By Laxman Gnawali
Senior Vice President, NELTA
Whenever the issue of teacher training comes up, I start visualizing an event which I witnessed as a student in 1976 when I was a student at Grade VI. This event left an indelible question in my mind. As an inquisitive student I used to listen to what my teachers said and observe what they did to find a correlation between their words and deeds. Once our English teacher told us in class that he was going to Kathmandu for a three month training course; there he would gain knowledge. He returned after three months and resumed his work. Intuitively, I had developed an expectation that when he came back, he would teach us in a different way. I did not expect a better way as I had no idea of what good teaching was, but I expected some difference in his activities in his classroom teaching. To my disappointment, he started with the same method of translating the texts, giving us grammar exercises and asking us the Nepali equivalents of English terms. There was no difference in him and his practice. A question struck me: what had he been doing for three months? I thought training meant learning new things. What had he learnt then? For years the question lingered: What difference did the training make to my teacher?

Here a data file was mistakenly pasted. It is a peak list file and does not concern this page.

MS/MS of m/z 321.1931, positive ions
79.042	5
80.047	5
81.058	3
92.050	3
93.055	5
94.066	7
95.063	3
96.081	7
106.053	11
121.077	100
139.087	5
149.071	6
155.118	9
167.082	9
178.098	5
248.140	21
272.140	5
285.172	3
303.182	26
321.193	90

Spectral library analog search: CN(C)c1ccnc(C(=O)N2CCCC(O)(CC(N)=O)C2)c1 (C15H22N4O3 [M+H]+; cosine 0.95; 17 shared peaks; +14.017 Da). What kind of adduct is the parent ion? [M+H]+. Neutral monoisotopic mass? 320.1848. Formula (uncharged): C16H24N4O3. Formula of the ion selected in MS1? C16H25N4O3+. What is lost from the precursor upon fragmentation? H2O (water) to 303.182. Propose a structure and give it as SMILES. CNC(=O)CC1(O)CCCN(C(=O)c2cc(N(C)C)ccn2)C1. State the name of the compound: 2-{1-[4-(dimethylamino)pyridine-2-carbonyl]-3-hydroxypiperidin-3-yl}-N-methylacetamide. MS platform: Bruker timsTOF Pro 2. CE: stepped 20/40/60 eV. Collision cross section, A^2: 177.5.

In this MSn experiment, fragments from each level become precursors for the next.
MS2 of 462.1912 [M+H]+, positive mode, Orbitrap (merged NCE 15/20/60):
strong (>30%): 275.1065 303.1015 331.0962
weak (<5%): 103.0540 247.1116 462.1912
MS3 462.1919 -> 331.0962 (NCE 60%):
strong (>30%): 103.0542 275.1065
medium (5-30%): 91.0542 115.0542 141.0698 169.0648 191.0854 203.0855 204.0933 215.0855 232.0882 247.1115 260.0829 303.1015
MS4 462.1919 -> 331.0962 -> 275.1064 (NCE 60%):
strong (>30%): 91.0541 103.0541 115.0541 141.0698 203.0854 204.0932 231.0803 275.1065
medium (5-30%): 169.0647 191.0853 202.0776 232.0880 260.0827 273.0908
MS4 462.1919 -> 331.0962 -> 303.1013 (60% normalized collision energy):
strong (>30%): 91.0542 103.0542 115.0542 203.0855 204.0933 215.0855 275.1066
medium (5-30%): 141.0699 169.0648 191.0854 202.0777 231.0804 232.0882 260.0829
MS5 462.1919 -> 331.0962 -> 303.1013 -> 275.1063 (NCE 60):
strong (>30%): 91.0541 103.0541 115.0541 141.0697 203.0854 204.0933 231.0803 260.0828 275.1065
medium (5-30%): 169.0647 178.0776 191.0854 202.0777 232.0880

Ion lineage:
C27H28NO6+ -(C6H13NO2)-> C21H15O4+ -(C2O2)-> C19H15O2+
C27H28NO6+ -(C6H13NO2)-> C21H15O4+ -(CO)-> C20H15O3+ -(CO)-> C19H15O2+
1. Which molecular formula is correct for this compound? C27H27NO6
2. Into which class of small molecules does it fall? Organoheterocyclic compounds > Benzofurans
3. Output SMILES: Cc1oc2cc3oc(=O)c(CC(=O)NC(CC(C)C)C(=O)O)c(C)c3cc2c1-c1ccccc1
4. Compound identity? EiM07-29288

In 2000 I went to the College of St Mark and St John Plymouth (now, University College Plymouth St Mark St John) to a Master’s course in Teacher Development, the interactions with my tutors and other professionals, professional literature, visits to different institutes and conferences answered the question that haunted me for years. Then I realised that any training that does not relate to the real classroom world, examination system, local context, and trainees’ mental constructs, their needs and expectations cannot achieve the desired goals. Training that takes place away from the school environment without monitored school-based practice or follow–up cannot be transferred to the classroom. Training contents based on trainees’ needs and participant-centred experiential learning approach in the training can make a difference in teacher learning. For teachers to develop in the job, they need to constantly reflect on their practice. As Burns (1999:12) says
‘reflective analysis of one’s own teaching develops a greater understanding of the dynamics of classroom practice and leads to curriculum change and that enhances learning outcomes for students’.
Appropriate ways to structure the reflection are classroom observation and collaborative action research. Justifying the role of classroom investigation for professional growth Burns (1999:12) writes,
‘researching one’s own classrooms and teaching contexts is something which can, and should, be considered by language teachers, as a realistic extension of professional practice’.
Now I understood why my teacher did not show any difference in his classroom practice.